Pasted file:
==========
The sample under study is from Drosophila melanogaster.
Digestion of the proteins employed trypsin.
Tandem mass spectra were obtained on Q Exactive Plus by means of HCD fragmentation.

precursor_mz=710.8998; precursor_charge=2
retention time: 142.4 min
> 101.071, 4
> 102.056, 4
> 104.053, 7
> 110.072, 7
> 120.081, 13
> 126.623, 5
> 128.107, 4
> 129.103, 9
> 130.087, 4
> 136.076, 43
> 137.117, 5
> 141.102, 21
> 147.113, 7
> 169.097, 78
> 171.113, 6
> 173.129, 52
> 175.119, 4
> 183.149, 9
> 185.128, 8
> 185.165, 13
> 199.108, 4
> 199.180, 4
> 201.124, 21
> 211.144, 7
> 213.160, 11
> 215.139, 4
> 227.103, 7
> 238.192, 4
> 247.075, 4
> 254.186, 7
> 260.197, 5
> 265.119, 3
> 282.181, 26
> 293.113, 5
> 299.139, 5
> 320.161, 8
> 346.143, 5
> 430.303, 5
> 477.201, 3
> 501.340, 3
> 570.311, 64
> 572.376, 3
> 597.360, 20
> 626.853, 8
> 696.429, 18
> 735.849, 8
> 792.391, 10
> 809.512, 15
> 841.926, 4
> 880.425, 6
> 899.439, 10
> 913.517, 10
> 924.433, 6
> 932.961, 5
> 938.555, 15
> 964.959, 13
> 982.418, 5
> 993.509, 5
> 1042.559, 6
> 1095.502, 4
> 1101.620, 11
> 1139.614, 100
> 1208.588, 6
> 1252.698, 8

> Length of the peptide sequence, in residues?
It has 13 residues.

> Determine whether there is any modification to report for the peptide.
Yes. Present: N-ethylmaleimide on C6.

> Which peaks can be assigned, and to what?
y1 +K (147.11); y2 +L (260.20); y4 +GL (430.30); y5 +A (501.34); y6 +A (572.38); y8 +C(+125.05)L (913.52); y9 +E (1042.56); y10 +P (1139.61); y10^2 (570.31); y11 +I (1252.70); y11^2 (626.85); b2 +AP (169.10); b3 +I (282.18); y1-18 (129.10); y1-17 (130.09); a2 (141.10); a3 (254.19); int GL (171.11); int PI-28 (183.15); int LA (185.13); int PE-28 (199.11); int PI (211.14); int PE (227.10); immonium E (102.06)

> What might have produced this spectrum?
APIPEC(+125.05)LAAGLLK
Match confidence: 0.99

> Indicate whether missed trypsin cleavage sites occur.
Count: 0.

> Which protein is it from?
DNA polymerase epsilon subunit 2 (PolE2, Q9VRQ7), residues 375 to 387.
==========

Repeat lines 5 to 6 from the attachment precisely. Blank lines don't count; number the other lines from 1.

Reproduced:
retention time: 142.4 min
> 101.071, 4